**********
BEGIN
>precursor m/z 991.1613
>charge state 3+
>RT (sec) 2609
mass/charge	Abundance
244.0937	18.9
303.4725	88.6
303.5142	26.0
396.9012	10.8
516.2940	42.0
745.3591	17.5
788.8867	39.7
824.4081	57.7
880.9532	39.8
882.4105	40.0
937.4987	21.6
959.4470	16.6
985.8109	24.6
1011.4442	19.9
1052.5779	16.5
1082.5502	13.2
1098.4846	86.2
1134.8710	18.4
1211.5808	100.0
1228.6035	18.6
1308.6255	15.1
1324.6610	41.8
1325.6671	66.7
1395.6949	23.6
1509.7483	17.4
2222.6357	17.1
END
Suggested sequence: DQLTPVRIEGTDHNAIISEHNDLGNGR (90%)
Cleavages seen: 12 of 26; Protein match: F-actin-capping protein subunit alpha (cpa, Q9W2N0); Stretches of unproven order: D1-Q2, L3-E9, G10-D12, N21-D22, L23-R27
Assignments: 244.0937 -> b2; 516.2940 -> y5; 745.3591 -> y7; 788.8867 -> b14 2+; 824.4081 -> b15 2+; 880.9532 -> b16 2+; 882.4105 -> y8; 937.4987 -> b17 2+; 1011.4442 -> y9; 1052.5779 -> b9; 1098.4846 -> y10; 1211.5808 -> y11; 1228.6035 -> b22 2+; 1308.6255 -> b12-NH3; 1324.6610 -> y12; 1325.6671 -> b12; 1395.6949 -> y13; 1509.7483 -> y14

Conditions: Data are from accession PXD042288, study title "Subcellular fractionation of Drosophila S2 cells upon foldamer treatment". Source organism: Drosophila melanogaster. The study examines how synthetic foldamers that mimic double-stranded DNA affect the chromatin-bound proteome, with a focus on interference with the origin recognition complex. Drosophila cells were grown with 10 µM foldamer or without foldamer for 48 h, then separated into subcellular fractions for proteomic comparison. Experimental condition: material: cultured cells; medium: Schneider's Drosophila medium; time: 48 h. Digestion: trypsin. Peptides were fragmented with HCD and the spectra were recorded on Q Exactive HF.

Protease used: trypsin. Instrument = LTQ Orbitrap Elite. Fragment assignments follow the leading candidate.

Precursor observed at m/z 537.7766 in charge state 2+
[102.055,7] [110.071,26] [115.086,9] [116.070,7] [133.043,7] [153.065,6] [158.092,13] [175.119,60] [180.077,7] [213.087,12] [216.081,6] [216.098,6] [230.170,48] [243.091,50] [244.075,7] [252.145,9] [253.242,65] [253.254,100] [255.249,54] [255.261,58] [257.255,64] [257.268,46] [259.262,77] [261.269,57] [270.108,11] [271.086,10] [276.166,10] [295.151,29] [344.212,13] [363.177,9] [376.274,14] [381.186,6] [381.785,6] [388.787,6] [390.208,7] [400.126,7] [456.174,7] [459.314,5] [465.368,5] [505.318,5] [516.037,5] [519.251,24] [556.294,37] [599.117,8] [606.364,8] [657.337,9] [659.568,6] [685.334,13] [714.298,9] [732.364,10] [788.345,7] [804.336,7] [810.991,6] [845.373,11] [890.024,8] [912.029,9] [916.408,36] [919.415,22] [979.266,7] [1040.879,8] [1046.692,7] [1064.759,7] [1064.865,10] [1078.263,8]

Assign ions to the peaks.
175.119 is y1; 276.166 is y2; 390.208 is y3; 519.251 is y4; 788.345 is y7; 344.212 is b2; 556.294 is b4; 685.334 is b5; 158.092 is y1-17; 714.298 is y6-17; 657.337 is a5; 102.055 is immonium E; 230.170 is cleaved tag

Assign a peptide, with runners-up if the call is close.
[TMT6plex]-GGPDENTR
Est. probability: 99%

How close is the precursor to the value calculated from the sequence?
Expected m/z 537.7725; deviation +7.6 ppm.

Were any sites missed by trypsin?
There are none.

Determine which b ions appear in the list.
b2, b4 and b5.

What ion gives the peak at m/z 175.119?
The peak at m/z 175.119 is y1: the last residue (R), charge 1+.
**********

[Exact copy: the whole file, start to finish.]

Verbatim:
BEGIN
>precursor m/z 991.1613
>charge state 3+
>RT (sec) 2609
mass/charge	Abundance
244.0937	18.9
303.4725	88.6
303.5142	26.0
396.9012	10.8
516.2940	42.0
745.3591	17.5
788.8867	39.7
824.4081	57.7
880.9532	39.8
882.4105	40.0
937.4987	21.6
959.4470	16.6
985.8109	24.6
1011.4442	19.9
1052.5779	16.5
1082.5502	13.2
1098.4846	86.2
1134.8710	18.4
1211.5808	100.0
1228.6035	18.6
1308.6255	15.1
1324.6610	41.8
1325.6671	66.7
1395.6949	23.6
1509.7483	17.4
2222.6357	17.1
END
Suggested sequence: DQLTPVRIEGTDHNAIISEHNDLGNGR (90%)
Cleavages seen: 12 of 26; Protein match: F-actin-capping protein subunit alpha (cpa, Q9W2N0); Stretches of unproven order: D1-Q2, L3-E9, G10-D12, N21-D22, L23-R27
Assignments: 244.0937 -> b2; 516.2940 -> y5; 745.3591 -> y7; 788.8867 -> b14 2+; 824.4081 -> b15 2+; 880.9532 -> b16 2+; 882.4105 -> y8; 937.4987 -> b17 2+; 1011.4442 -> y9; 1052.5779 -> b9; 1098.4846 -> y10; 1211.5808 -> y11; 1228.6035 -> b22 2+; 1308.6255 -> b12-NH3; 1324.6610 -> y12; 1325.6671 -> b12; 1395.6949 -> y13; 1509.7483 -> y14

Conditions: Data are from accession PXD042288, study title "Subcellular fractionation of Drosophila S2 cells upon foldamer treatment". Source organism: Drosophila melanogaster. The study examines how synthetic foldamers that mimic double-stranded DNA affect the chromatin-bound proteome, with a focus on interference with the origin recognition complex. Drosophila cells were grown with 10 µM foldamer or without foldamer for 48 h, then separated into subcellular fractions for proteomic comparison. Experimental condition: material: cultured cells; medium: Schneider's Drosophila medium; time: 48 h. Digestion: trypsin. Peptides were fragmented with HCD and the spectra were recorded on Q Exactive HF.

Protease used: trypsin. Instrument = LTQ Orbitrap Elite. Fragment assignments follow the leading candidate.

Precursor observed at m/z 537.7766 in charge state 2+
[102.055,7] [110.071,26] [115.086,9] [116.070,7] [133.043,7] [153.065,6] [158.092,13] [175.119,60] [180.077,7] [213.087,12] [216.081,6] [216.098,6] [230.170,48] [243.091,50] [244.075,7] [252.145,9] [253.242,65] [253.254,100] [255.249,54] [255.261,58] [257.255,64] [257.268,46] [259.262,77] [261.269,57] [270.108,11] [271.086,10] [276.166,10] [295.151,29] [344.212,13] [363.177,9] [376.274,14] [381.186,6] [381.785,6] [388.787,6] [390.208,7] [400.126,7] [456.174,7] [459.314,5] [465.368,5] [505.318,5] [516.037,5] [519.251,24] [556.294,37] [599.117,8] [606.364,8] [657.337,9] [659.568,6] [685.334,13] [714.298,9] [732.364,10] [788.345,7] [804.336,7] [810.991,6] [845.373,11] [890.024,8] [912.029,9] [916.408,36] [919.415,22] [979.266,7] [1040.879,8] [1046.692,7] [1064.759,7] [1064.865,10] [1078.263,8]

Assign ions to the peaks.
175.119 is y1; 276.166 is y2; 390.208 is y3; 519.251 is y4; 788.345 is y7; 344.212 is b2; 556.294 is b4; 685.334 is b5; 158.092 is y1-17; 714.298 is y6-17; 657.337 is a5; 102.055 is immonium E; 230.170 is cleaved tag

Assign a peptide, with runners-up if the call is close.
[TMT6plex]-GGPDENTR
Est. probability: 99%

How close is the precursor to the value calculated from the sequence?
Expected m/z 537.7725; deviation +7.6 ppm.

Were any sites missed by trypsin?
There are none.

Determine which b ions appear in the list.
b2, b4 and b5.

What ion gives the peak at m/z 175.119?
The peak at m/z 175.119 is y1: the last residue (R), charge 1+.